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Chelsea at Crunch Gym

Forty Weeks of Fitness!

Chelsea, our pregnancy fitness expert, is a certified personal trainer at Crunch gym in San Francisco, California. She gave birth to her daughter, Madeira Re, in July 2006. Read more

Staying Safe and Comfortable at Work

If you are a healthy woman having a normal pregnancy, you may be able to continue working throughout your pregnancy, right up until you begin labor. However, fatigue and general discomfort may force you to take it easy during your third trimester. Your ability to work during your pregnancy depends on three factors: your health, your baby's health, and the nature of your job.

Some professions may make it necessary for you to take special precautions, modify or cut back on your work, or take alternative assignments during your pregnancy. Studies have shown that women who work physically demanding jobs that require heavy lifting, standing for long periods, or excessive hours are more likely to deliver prematurely, have babies with lower birth-weights, and develop high blood pressure during their pregnancy.

Working with or around toxic substances such as heavy metals, chemicals, biologic agents, and radiation can also cause problems such as miscarriage, preterm delivery, structural birth defects, and abnormal fetal and infant development. You may be at risk for coming into contact with these substances if you work at a computer chip factory, dry-cleaning plant, rubber factory, hospital operating room, dark room, tollbooth, pottery studio, ship building plant, or at a printer.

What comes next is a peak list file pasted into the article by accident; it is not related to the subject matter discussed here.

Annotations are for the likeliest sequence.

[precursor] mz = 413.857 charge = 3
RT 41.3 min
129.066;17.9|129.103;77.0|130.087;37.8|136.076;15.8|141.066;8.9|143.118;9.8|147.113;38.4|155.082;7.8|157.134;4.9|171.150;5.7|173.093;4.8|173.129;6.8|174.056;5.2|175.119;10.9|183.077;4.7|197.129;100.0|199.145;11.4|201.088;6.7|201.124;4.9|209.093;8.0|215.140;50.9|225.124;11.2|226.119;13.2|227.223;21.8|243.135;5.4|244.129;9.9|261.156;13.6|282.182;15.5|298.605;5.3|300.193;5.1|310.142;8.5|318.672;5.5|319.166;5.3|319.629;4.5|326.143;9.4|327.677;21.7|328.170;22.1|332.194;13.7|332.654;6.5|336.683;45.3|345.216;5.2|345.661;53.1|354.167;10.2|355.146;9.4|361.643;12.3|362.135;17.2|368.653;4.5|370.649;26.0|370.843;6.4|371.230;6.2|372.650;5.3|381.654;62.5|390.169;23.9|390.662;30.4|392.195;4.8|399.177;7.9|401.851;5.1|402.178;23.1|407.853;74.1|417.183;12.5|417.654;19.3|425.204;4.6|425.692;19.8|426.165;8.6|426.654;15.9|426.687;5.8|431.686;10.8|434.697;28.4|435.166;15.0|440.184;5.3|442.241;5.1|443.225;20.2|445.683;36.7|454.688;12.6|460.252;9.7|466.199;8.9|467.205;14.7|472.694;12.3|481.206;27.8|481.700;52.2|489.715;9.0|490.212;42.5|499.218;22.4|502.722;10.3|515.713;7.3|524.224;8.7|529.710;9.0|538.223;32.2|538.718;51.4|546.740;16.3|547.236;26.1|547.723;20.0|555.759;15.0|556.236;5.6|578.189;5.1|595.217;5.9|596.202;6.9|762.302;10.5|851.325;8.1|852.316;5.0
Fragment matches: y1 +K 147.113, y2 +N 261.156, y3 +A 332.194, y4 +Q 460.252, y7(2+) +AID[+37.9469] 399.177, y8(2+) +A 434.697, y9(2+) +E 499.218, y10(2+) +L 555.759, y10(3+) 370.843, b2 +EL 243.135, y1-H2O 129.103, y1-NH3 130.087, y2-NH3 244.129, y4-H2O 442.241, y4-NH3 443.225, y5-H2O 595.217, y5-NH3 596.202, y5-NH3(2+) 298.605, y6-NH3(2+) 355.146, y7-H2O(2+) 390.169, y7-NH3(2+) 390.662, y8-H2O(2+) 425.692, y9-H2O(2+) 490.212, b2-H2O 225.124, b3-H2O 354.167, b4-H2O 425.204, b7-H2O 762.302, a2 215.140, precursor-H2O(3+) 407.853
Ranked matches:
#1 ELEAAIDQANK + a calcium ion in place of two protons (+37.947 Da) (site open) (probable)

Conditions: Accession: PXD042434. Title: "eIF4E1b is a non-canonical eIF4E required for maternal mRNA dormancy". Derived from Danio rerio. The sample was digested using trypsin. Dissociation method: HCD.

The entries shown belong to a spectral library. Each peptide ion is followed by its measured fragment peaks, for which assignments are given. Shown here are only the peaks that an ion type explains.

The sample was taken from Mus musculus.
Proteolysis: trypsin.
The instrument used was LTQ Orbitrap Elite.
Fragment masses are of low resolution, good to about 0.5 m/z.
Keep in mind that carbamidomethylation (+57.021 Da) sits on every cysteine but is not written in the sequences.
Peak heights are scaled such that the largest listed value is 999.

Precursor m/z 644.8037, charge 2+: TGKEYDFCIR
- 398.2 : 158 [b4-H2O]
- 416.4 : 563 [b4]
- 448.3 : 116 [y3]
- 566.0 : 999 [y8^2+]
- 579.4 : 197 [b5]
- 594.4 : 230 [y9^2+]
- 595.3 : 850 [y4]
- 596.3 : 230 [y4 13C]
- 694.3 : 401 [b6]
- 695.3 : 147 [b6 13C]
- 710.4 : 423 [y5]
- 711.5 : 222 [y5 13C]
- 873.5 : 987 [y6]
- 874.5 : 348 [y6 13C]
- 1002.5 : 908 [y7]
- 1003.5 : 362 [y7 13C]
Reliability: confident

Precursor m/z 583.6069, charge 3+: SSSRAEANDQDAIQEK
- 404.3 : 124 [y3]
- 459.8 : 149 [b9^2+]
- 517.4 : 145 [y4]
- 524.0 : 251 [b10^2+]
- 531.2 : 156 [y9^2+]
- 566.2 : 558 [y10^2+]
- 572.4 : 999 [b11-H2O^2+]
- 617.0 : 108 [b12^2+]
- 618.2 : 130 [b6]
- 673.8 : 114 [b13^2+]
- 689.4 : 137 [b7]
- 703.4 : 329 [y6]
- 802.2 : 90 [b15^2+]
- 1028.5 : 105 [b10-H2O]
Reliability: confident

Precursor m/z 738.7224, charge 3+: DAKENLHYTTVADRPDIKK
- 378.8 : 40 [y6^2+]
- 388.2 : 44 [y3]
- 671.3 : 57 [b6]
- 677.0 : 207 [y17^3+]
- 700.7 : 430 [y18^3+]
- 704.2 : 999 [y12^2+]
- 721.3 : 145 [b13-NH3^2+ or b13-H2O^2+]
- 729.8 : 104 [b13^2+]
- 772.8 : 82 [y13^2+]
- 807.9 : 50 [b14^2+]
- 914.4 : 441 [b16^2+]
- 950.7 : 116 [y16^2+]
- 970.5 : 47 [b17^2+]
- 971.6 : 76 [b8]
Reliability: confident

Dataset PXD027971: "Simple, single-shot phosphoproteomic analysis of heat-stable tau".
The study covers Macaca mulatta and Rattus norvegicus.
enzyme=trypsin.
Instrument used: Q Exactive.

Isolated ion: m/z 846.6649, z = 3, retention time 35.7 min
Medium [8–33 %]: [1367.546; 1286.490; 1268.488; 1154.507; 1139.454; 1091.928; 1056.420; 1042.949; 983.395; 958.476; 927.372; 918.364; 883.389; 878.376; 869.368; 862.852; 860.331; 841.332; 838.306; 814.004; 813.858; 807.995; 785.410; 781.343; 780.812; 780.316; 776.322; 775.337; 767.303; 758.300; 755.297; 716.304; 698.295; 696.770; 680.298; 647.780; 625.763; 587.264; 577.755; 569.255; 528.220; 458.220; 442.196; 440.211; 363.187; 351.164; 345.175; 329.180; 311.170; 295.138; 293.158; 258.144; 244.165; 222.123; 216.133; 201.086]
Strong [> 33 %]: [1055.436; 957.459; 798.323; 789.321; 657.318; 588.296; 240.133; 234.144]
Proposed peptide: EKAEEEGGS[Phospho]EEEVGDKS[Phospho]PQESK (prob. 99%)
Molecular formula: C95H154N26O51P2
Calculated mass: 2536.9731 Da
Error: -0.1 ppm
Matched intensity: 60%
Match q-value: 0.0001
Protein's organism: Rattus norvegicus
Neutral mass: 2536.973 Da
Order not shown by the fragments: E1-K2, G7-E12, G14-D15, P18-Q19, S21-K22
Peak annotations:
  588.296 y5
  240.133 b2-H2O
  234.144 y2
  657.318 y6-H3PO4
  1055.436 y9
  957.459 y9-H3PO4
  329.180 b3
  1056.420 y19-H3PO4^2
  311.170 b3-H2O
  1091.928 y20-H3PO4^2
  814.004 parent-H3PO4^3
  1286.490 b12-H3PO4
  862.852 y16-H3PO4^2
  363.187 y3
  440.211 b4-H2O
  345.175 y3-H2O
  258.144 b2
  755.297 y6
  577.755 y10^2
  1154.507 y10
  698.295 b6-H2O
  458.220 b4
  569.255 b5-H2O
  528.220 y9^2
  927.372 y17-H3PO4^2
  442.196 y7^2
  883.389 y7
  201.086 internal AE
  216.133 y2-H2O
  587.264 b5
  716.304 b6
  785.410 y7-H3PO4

You may also be at risk if your job exposes you to secondhand smoke; or bacterial infections, such as if you work at a hospital, animal hospital, or farm. Be sure to wear gloves and wash your hands frequently and well, and eat away from your workplace.

If you develop any of the following complications you will need to stop working or significantly decrease your hours.

  • high risk for preterm labor (including women who are carrying multiples)

  • high blood pressure or you are at risk for preeclampsia

  • an incompetent cervix or a history of late miscarriage

  • your baby isn't growing properly

For more information job safety, contact these organizations:

  • OSHA (Occupational Safety and Health Administration)

  • NIOSH (National Institute for Occupational Safety and Health)

  • OTIS (Organization of Teratology Information Services)

Even if it is safe to work throughout your pregnancy, you might find it challenging, especially during your third trimester. Try to take an occasional sick or vacation day, or reduce the number of hours you work or spend on your feet - especially after the end of your second trimester. Here are some other tips to keep you comfortable, healthy, and productive while working during your pregnancy:

Morning Sickness

  • Eat small meals frequently, instead of larger ones. An empty stomach or overly-full one can cause nausea.

  • Avoid nausea-triggering odors as much as possible. You may have to politely ask a co-worker to avoid wearing a certain perfume or after-shave for a while.

  • Drink a lot of water. Keep a refillable water bottle or tall glass at your desk and drink as much as you can. Take small sips every few minutes instead of trying to drink it all at once.

  • Keep towels and mouthwash in your car, and figure out the quickest way to the bathroom at your office.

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